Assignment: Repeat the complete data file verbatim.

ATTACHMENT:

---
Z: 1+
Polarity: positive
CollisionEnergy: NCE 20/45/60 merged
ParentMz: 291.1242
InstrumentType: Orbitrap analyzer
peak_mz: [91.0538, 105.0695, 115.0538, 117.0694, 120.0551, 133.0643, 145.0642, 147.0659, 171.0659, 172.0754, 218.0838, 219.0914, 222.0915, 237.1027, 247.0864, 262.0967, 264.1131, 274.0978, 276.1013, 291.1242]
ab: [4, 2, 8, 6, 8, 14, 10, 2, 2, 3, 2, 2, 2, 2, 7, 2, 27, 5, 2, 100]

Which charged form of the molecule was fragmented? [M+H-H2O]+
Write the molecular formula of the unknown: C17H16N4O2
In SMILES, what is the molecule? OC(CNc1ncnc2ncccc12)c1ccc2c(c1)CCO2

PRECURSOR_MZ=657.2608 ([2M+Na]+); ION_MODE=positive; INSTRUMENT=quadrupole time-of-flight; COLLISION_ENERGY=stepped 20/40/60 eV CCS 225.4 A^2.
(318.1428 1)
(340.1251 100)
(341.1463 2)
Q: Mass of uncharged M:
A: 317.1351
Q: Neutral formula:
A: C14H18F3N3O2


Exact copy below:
---
Z: 1+
Polarity: positive
CollisionEnergy: NCE 20/45/60 merged
ParentMz: 291.1242
InstrumentType: Orbitrap analyzer
peak_mz: [91.0538, 105.0695, 115.0538, 117.0694, 120.0551, 133.0643, 145.0642, 147.0659, 171.0659, 172.0754, 218.0838, 219.0914, 222.0915, 237.1027, 247.0864, 262.0967, 264.1131, 274.0978, 276.1013, 291.1242]
ab: [4, 2, 8, 6, 8, 14, 10, 2, 2, 3, 2, 2, 2, 2, 7, 2, 27, 5, 2, 100]

Which charged form of the molecule was fragmented? [M+H-H2O]+
Write the molecular formula of the unknown: C17H16N4O2
In SMILES, what is the molecule? OC(CNc1ncnc2ncccc12)c1ccc2c(c1)CCO2

PRECURSOR_MZ=657.2608 ([2M+Na]+); ION_MODE=positive; INSTRUMENT=quadrupole time-of-flight; COLLISION_ENERGY=stepped 20/40/60 eV CCS 225.4 A^2.
(318.1428 1)
(340.1251 100)
(341.1463 2)
Q: Mass of uncharged M:
A: 317.1351
Q: Neutral formula:
A: C14H18F3N3O2